April 17, 2018
Toms River is by no means a small place. The Ocean County township has somewhere around 90,000 residents, according to the Census.
However, you probably wouldn't expect a simple warning from the town, telling residents to protect their pets, to reach thousands of people across the country and set off an intense debate about wildlife. Christine Newman, operations officer for the township's office of emergency management, has since learned never to underestimate the snowball effect of social media.
It all started last week when Newman returned home from work and took her dog out for a walk. She noticed two hawks circling overhead, and as she was walking down the sidewalk, a third hawk "came right at my eye level and tried to get my dog," Newman told PhillyVoice.
Newman grabbed her dog Snowball, who weighs all of seven pounds, and ran inside. Shaken from the experience, she decided to use her platform as moderator of the office's Facebook page to give Toms River residents a heads up – literally.
"Please, if you have a small animal (dog, cat, rabbit, whatever) do not leave them outside unattended!!" Newman wrote in a Facebook post on the office's page on Thursday. "Keep an eye on the sky and bring them indoors if you notice hawks flying low."
What happened next was a classic case of a seemingly innocuous post going viral. The warning from the Toms River Office of Emergency Management page has since gotten more than 18,000 shares on Facebook from users in Florida, Georgia, Connecticut, Arizona and elsewhere.
It also sparked arguments and anger. Some questioned whether a hawk would even be able to carry off a dog the size of Snowball.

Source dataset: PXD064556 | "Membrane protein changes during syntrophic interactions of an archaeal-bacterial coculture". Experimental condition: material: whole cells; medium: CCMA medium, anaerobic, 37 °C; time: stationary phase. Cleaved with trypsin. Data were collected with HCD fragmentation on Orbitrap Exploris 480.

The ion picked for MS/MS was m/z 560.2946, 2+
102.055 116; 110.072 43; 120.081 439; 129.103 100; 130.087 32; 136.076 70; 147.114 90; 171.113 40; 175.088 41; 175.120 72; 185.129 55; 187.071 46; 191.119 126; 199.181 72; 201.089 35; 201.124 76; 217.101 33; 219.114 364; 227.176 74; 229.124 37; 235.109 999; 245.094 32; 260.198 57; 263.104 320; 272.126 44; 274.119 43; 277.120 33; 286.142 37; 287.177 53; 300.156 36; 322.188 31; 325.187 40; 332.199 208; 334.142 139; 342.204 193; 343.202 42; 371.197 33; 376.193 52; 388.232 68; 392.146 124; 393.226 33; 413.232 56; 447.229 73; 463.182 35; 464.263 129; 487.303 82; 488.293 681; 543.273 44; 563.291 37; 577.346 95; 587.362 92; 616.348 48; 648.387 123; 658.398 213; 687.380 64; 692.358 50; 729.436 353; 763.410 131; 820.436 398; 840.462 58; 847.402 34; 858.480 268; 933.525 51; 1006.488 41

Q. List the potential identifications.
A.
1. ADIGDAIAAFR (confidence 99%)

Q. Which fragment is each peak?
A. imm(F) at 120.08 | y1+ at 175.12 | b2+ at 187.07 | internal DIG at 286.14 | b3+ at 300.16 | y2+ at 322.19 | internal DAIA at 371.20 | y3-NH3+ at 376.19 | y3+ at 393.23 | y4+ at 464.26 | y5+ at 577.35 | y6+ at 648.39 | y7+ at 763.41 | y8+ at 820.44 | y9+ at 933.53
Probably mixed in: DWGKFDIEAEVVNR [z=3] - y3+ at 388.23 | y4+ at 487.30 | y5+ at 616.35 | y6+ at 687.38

"People said [the hawks] couldn’t carry [pets] off. But this actually happened to me," Newman said.
Others left comments that implied violent measures should be taken if a hawk tries to snatch a pet, causing other Facebook users to criticize Newman's original post even though she never suggested hurting the birds in her original post.
"I came off as someone who was against wildlife," Newman said. "There were people posting on there with bow and arrow emojis."
To clear things up, Newman put up a second post later that day, noting that she could "barely keep up with the comments." She wrote:
Anyway, what I posted is a public service announcement for everyone to be on the lookout and keep your pets SAFE!!! I am not advocating for any harm to wildlife!! I CANNOT and WILL NOT. The hawks are nesting, searching for food, and doing their own hawky thing. My advice is to keep your eyes OPEN and if the hawks seem to be taking a special interest in your pet, take them indoors. I will also say, please do not leave them outdoors unattended if they are small. No fighting, please!!!
To be clear, there is legitimacy to Newman's original warning. An article on ShoreNewsToday about the Toms River Facebook post cites information from Hawks Aloft, Inc., an avian research and conservation organization, that says large birds of prey "can attack and kill small pets."
"We recommend that for animals less than 15 pounds, that you supervise all of their outdoor activities and that cats be kept indoors at all times," the organization told ShoreNewsToday. "Regardless of if your small pet is accompanied with a larger dog, or if it is sporting a kevlar or reflective vest – your pet is still fair game for predators like hawks, owls, and coyotes.”
But harming the birds of prey in response is not an option, the article warned. If you do, you could face charges if the species is protected or endangered.
Newman in no way expected her post to get the attention it did. But she's taking advantage of it to boost the office's online presence and has since gotten the its Facebook page to 4,000 likes at her boss' request.
"My boss challenged with me with my newfound fame," she said with a laugh.